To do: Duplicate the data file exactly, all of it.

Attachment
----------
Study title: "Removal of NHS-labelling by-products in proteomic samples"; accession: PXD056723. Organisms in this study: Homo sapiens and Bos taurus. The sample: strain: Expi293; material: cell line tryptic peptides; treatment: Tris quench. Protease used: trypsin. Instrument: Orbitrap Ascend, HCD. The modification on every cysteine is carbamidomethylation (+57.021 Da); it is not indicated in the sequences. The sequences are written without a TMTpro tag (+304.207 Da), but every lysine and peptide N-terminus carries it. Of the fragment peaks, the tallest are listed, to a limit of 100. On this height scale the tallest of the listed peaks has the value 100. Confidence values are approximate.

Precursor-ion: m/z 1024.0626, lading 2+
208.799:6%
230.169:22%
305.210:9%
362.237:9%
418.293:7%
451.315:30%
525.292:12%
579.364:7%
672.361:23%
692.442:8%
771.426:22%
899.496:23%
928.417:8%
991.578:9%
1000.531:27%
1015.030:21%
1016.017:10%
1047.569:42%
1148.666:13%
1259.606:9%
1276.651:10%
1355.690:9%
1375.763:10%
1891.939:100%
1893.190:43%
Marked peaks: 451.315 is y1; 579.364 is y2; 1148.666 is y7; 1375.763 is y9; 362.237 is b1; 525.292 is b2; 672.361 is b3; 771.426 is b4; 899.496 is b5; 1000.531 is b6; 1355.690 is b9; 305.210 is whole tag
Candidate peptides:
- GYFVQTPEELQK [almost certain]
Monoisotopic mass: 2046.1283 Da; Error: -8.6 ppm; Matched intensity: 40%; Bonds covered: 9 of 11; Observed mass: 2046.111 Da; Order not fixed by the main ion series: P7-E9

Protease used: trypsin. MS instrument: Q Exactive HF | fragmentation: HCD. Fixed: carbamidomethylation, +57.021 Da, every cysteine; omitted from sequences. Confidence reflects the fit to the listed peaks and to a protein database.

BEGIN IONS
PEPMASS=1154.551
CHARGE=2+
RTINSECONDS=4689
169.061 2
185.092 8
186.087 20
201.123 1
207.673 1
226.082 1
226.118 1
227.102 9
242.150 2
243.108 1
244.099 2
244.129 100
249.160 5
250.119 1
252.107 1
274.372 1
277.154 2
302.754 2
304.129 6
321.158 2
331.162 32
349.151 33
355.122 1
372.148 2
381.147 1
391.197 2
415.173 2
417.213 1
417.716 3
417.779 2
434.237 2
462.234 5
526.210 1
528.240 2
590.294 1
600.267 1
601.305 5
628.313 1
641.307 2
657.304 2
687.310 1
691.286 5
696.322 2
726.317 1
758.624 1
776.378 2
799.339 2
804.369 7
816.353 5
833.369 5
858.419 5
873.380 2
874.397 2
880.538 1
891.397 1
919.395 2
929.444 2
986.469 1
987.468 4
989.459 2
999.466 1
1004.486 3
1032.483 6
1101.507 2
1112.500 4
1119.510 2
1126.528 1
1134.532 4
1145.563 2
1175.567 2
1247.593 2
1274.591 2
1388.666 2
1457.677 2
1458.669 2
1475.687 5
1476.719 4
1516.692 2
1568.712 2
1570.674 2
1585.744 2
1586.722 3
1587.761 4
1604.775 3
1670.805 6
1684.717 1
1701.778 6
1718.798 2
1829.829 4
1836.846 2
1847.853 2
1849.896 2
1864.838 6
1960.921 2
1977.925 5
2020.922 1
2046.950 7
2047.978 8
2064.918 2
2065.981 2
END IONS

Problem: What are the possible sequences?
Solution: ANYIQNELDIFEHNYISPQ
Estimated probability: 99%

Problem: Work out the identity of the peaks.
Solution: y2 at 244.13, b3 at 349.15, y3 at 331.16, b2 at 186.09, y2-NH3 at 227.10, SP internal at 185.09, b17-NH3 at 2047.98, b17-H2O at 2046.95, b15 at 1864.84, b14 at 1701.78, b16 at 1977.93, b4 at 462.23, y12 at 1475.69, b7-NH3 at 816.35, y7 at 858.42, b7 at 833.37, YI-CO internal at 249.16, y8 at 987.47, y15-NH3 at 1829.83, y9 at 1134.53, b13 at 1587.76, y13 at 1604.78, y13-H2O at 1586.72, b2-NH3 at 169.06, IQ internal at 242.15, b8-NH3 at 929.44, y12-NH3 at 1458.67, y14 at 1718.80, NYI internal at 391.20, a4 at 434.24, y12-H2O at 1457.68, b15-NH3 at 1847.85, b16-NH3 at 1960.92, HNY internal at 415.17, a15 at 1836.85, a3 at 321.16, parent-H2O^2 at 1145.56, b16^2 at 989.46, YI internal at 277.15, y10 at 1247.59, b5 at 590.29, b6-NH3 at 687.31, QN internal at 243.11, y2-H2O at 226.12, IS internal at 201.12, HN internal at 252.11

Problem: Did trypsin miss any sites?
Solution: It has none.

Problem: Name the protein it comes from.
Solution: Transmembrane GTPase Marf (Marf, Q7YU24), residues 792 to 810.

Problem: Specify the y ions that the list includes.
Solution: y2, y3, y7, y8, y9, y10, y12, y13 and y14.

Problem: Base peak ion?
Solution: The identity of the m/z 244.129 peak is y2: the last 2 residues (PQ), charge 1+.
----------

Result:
Study title: "Removal of NHS-labelling by-products in proteomic samples"; accession: PXD056723. Organisms in this study: Homo sapiens and Bos taurus. The sample: strain: Expi293; material: cell line tryptic peptides; treatment: Tris quench. Protease used: trypsin. Instrument: Orbitrap Ascend, HCD. The modification on every cysteine is carbamidomethylation (+57.021 Da); it is not indicated in the sequences. The sequences are written without a TMTpro tag (+304.207 Da), but every lysine and peptide N-terminus carries it. Of the fragment peaks, the tallest are listed, to a limit of 100. On this height scale the tallest of the listed peaks has the value 100. Confidence values are approximate.

Precursor-ion: m/z 1024.0626, lading 2+
208.799:6%
230.169:22%
305.210:9%
362.237:9%
418.293:7%
451.315:30%
525.292:12%
579.364:7%
672.361:23%
692.442:8%
771.426:22%
899.496:23%
928.417:8%
991.578:9%
1000.531:27%
1015.030:21%
1016.017:10%
1047.569:42%
1148.666:13%
1259.606:9%
1276.651:10%
1355.690:9%
1375.763:10%
1891.939:100%
1893.190:43%
Marked peaks: 451.315 is y1; 579.364 is y2; 1148.666 is y7; 1375.763 is y9; 362.237 is b1; 525.292 is b2; 672.361 is b3; 771.426 is b4; 899.496 is b5; 1000.531 is b6; 1355.690 is b9; 305.210 is whole tag
Candidate peptides:
- GYFVQTPEELQK [almost certain]
Monoisotopic mass: 2046.1283 Da; Error: -8.6 ppm; Matched intensity: 40%; Bonds covered: 9 of 11; Observed mass: 2046.111 Da; Order not fixed by the main ion series: P7-E9

Protease used: trypsin. MS instrument: Q Exactive HF | fragmentation: HCD. Fixed: carbamidomethylation, +57.021 Da, every cysteine; omitted from sequences. Confidence reflects the fit to the listed peaks and to a protein database.

BEGIN IONS
PEPMASS=1154.551
CHARGE=2+
RTINSECONDS=4689
169.061 2
185.092 8
186.087 20
201.123 1
207.673 1
226.082 1
226.118 1
227.102 9
242.150 2
243.108 1
244.099 2
244.129 100
249.160 5
250.119 1
252.107 1
274.372 1
277.154 2
302.754 2
304.129 6
321.158 2
331.162 32
349.151 33
355.122 1
372.148 2
381.147 1
391.197 2
415.173 2
417.213 1
417.716 3
417.779 2
434.237 2
462.234 5
526.210 1
528.240 2
590.294 1
600.267 1
601.305 5
628.313 1
641.307 2
657.304 2
687.310 1
691.286 5
696.322 2
726.317 1
758.624 1
776.378 2
799.339 2
804.369 7
816.353 5
833.369 5
858.419 5
873.380 2
874.397 2
880.538 1
891.397 1
919.395 2
929.444 2
986.469 1
987.468 4
989.459 2
999.466 1
1004.486 3
1032.483 6
1101.507 2
1112.500 4
1119.510 2
1126.528 1
1134.532 4
1145.563 2
1175.567 2
1247.593 2
1274.591 2
1388.666 2
1457.677 2
1458.669 2
1475.687 5
1476.719 4
1516.692 2
1568.712 2
1570.674 2
1585.744 2
1586.722 3
1587.761 4
1604.775 3
1670.805 6
1684.717 1
1701.778 6
1718.798 2
1829.829 4
1836.846 2
1847.853 2
1849.896 2
1864.838 6
1960.921 2
1977.925 5
2020.922 1
2046.950 7
2047.978 8
2064.918 2
2065.981 2
END IONS

Problem: What are the possible sequences?
Solution: ANYIQNELDIFEHNYISPQ
Estimated probability: 99%

Problem: Work out the identity of the peaks.
Solution: y2 at 244.13, b3 at 349.15, y3 at 331.16, b2 at 186.09, y2-NH3 at 227.10, SP internal at 185.09, b17-NH3 at 2047.98, b17-H2O at 2046.95, b15 at 1864.84, b14 at 1701.78, b16 at 1977.93, b4 at 462.23, y12 at 1475.69, b7-NH3 at 816.35, y7 at 858.42, b7 at 833.37, YI-CO internal at 249.16, y8 at 987.47, y15-NH3 at 1829.83, y9 at 1134.53, b13 at 1587.76, y13 at 1604.78, y13-H2O at 1586.72, b2-NH3 at 169.06, IQ internal at 242.15, b8-NH3 at 929.44, y12-NH3 at 1458.67, y14 at 1718.80, NYI internal at 391.20, a4 at 434.24, y12-H2O at 1457.68, b15-NH3 at 1847.85, b16-NH3 at 1960.92, HNY internal at 415.17, a15 at 1836.85, a3 at 321.16, parent-H2O^2 at 1145.56, b16^2 at 989.46, YI internal at 277.15, y10 at 1247.59, b5 at 590.29, b6-NH3 at 687.31, QN internal at 243.11, y2-H2O at 226.12, IS internal at 201.12, HN internal at 252.11

Problem: Did trypsin miss any sites?
Solution: It has none.

Problem: Name the protein it comes from.
Solution: Transmembrane GTPase Marf (Marf, Q7YU24), residues 792 to 810.

Problem: Specify the y ions that the list includes.
Solution: y2, y3, y7, y8, y9, y10, y12, y13 and y14.

Problem: Base peak ion?
Solution: The identity of the m/z 244.129 peak is y2: the last 2 residues (PQ), charge 1+.